I came across the two following Qs in 1970.

  1. Find reals $a,b$ such that $a$ is Sacks over $L[b]$ and vice versa $b$ is Sacks over $L[a]$. Note that a Sacks $\times$ Sacks generic pair definitely does not work.

  2. Suppose that $a$ is Cohen over $L$ and $b$ is Sacks over $L[a]$. Does $a$ belong to $L[b]$? Comment: this Q answers in the positive if $a$ is Sacks or Solovay-random over $L$.

The next Q is perhaps not that dead lock, but still I have no clue.

  1. Let $\mathbf P$ consist of all perfect sets $P$ on the real plane $\mathbb R\times\mathbb R$ such that all vertical and all horisontal cross-sections of $P$ are perfect (in particular, non-countable). What does it force?

1 Answer 1


For (2), I suggest writing $a$ as the Turing join of its even and odd parts, call them $a_0$ and $a_1$. Use $a_0$ to compute a perfect subtree $T$ of $2^{<\omega}$ such that every infinite path in $T$ is mutually Cohen generic with $a_1$. When considered as a Sacks condition in $L[a]$, $T$ forces that $a$ is not an element of $L[b]$.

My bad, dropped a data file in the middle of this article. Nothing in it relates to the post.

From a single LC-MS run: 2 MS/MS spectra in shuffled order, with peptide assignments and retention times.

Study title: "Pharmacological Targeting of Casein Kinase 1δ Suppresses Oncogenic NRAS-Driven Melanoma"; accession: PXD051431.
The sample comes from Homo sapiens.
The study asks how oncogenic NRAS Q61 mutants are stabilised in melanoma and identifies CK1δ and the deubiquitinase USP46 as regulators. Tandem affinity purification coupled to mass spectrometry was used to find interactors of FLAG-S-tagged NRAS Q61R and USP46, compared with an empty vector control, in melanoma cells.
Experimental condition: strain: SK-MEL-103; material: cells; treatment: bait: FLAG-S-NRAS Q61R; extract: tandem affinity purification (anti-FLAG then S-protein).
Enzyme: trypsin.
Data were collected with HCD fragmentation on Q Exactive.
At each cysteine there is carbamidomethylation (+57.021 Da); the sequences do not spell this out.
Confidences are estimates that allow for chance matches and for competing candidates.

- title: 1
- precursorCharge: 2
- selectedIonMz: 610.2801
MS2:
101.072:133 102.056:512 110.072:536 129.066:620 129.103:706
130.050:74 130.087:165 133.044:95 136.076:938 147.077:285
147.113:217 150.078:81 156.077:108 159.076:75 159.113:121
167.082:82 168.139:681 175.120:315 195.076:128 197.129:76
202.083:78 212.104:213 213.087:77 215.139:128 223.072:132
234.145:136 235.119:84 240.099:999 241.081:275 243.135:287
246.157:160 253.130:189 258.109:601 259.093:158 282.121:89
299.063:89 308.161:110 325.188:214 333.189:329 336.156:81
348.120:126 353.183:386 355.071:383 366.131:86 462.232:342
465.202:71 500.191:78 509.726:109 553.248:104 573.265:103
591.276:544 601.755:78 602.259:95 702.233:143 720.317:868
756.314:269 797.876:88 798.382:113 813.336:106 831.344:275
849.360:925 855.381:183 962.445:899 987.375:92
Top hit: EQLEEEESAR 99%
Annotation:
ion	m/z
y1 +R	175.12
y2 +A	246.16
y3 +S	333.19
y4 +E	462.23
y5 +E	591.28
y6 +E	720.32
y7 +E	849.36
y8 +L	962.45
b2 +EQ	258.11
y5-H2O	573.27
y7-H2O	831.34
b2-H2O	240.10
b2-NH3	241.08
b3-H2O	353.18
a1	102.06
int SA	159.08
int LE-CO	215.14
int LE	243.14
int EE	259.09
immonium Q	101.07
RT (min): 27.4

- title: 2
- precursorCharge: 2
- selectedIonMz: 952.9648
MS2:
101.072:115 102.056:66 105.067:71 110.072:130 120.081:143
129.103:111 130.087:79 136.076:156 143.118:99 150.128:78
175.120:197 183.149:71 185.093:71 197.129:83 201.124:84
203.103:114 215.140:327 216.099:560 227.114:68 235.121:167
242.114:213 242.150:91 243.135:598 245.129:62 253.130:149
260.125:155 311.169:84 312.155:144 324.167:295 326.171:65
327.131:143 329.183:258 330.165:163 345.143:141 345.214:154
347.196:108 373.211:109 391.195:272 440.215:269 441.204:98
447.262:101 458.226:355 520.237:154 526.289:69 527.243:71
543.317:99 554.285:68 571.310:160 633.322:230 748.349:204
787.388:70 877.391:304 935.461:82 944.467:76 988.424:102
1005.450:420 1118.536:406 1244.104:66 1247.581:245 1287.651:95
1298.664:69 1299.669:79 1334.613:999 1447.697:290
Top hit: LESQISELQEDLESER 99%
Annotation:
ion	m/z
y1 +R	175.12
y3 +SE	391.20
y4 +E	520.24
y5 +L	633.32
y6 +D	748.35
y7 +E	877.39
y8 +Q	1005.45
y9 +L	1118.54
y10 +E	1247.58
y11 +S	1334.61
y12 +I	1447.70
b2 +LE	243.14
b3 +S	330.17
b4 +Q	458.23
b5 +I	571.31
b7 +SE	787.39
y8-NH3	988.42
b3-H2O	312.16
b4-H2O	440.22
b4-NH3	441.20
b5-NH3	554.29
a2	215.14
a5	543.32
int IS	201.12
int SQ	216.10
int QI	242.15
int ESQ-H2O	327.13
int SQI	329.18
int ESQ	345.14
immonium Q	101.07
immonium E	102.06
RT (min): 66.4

• $\begingroup$ I wonder can the construction be strengthened so that $L[a]\cap L[b]=\emptyset$? $\endgroup$ Sep 1, 2014 at 20:08
  • 2
    $\begingroup$ Yes, I would say so ($L[a]\cap L[b]=L$). Choose $T$ so that any two infinite paths in $T$ are mutually Cohen generic. Note, for any perfect subtree $T_1$ of $T$ and any non-constructible set $x$ in $L[a]$, there can be at most one path $g$ in $T_1$ such that $x$ is in $L[g]$. Argue that for any $T_1$ and any term $\tau$, there is a Cohen condition $p$ in $T_1$ which Cohen forces an incompatibility between $\tau$ and $x$. The perfect subtree of $T_1$ of nodes compatible with $p$ Sacks forces an incompatibility between $b$ and $x$. So it's definable in $L[a]$ and dense that $\tau$ is not $x$ $\endgroup$ Sep 1, 2014 at 21:47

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